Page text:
Fearing Biden tax hikes, wealthy Americans rush to change estate plans

By Suzanne Barlyn
(Reuters) - Wealthy Americans are scrambling to change their estate plans before the end of the year, fearing Democrat Joe Biden will win the US presidential election and collect taxes, money rate financial advisors say.
The main concern is that the White House and Congress could become embroiled in a "blue wave" of democratic victories that would give Biden the power to propose and pass sweeping tax reforms.
Wealthy people are especially nervous that an exemption that allows individuals to leave heirs up to $ 11.58 million free from estate or gift taxes could be cut before it expires in 2025.
According to the party's platform, Democrats want to raise the estate tax to the "historic norm". That could mean the tax exemption will be reduced to $ 5.49 million, as it did before Republican President Donald Trump signed a comprehensive tax bill in 2017 that included benefits for businesses and wealthy Americans.
It is unclear how the elections will go or how the tax reform will go. Changing tax codes can also be complex and time consuming. But as Biden is up in the polls, rich people are rushing to set up trusts and revise existing ones before the end of the year to avoid tax ramifications for 2021, advisors said.
"The $ 11.58 million question is, 'What will happen to the gift and estate tax exemption?'" Said Toni Ann Kruse, a New York real estate attorney who advises wealthy people. "We don't know who will win the election or who will control the House or Senate - and all of these factors will contribute to what could happen."
Biden would also "bring estate tax back to 2009 levels," according to his website, to fund paid family and sick leave.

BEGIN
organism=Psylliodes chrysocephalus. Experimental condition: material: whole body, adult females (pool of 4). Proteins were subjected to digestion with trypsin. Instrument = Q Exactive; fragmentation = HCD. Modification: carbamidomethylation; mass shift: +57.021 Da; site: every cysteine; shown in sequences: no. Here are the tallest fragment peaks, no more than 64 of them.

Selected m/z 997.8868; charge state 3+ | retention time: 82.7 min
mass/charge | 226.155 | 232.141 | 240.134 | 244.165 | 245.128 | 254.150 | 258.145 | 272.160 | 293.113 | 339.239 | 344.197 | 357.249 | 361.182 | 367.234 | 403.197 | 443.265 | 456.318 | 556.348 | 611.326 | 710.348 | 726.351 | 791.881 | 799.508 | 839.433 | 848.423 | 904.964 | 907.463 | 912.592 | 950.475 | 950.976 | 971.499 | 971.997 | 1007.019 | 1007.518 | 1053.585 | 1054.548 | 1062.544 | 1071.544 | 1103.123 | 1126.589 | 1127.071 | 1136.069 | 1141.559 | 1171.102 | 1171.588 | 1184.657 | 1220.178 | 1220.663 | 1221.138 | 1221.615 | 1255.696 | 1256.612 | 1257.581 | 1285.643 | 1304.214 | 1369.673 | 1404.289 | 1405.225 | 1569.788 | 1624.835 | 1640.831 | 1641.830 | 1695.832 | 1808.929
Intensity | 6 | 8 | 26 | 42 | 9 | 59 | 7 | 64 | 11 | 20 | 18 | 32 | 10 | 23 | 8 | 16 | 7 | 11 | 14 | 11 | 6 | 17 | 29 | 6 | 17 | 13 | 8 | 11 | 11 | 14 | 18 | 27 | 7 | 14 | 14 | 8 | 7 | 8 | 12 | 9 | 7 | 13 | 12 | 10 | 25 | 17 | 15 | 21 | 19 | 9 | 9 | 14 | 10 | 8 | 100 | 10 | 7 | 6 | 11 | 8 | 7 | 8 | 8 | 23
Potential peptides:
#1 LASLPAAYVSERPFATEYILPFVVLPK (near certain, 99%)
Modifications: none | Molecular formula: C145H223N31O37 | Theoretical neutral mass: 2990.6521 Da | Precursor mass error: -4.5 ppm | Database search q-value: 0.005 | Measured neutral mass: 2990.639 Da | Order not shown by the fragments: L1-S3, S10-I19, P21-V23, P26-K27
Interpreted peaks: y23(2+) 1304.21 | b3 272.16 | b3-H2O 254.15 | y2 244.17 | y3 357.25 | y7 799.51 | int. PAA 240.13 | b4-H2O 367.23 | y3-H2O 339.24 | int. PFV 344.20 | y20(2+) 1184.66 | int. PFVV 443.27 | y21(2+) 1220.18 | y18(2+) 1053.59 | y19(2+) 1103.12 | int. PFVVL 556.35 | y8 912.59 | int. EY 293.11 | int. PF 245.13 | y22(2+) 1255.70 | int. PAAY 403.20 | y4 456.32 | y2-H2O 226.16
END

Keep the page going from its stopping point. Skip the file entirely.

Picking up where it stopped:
His plan also includes increasing taxes on long-term capital gains. This is the profit made by selling assets that have increased in value. Taxpayers with incomes greater than $ 1 million would pay an income tax of 39.6% on profits, rather than the current tiered approach, which is 20% or less for those with incomes of $ 441,450 or more.
In a statement, Biden campaign spokesman Andrew Bates reiterated the candidate's intention to change tax laws to benefit less wealthy people.
"Joe Biden wants to rebuild the backbone of this nation - the American middle class - by making sure our economy rewards work, not just wealth," he said.
The surge in inquiries for estate changes intensified in June when Biden led Trump on the polls, advisors said. Several firms said they have been overwhelmed by inquiries since then and expect business to pick up further towards the end of the year.
The tax workflow is three times the norm at Miller Samuel Inc, a New York-based real estate appraisal firm, said CEO Jonathan Miller.
"We are currently inundated with requests for gift and estate tax reports," he said.
New York estate and tax planning attorney Philip Michaels has added around 15 high net worth clients over the past few months who are revising their estate plans.
Rockefeller Capital Management, a New York-based financial advisory firm, hosts virtual events for clients while they work with legal and tax advisors to clarify the nuances of potential laws, said Joe Roberts, senior wealth strategist.
Customers are concerned about a "quick turnaround and drastic departure" from the status quo, Roberts said.
At the same time, some customers worry about making decisions too soon. This is because trusts created for lifetime exceptions cannot simply be liquidated.
"There's a lot of money to be given away," said John Olivieri, an Indianapolis estate planning attorney, of some of his clients. "People struggle with, 'Do I really want to reveal this?'"

(Reporting by Suzanne Barlyn; Additional reporting by Trevor Hunnicutt; Editing by Lauren Tara LaCapra and Nick Zieminski)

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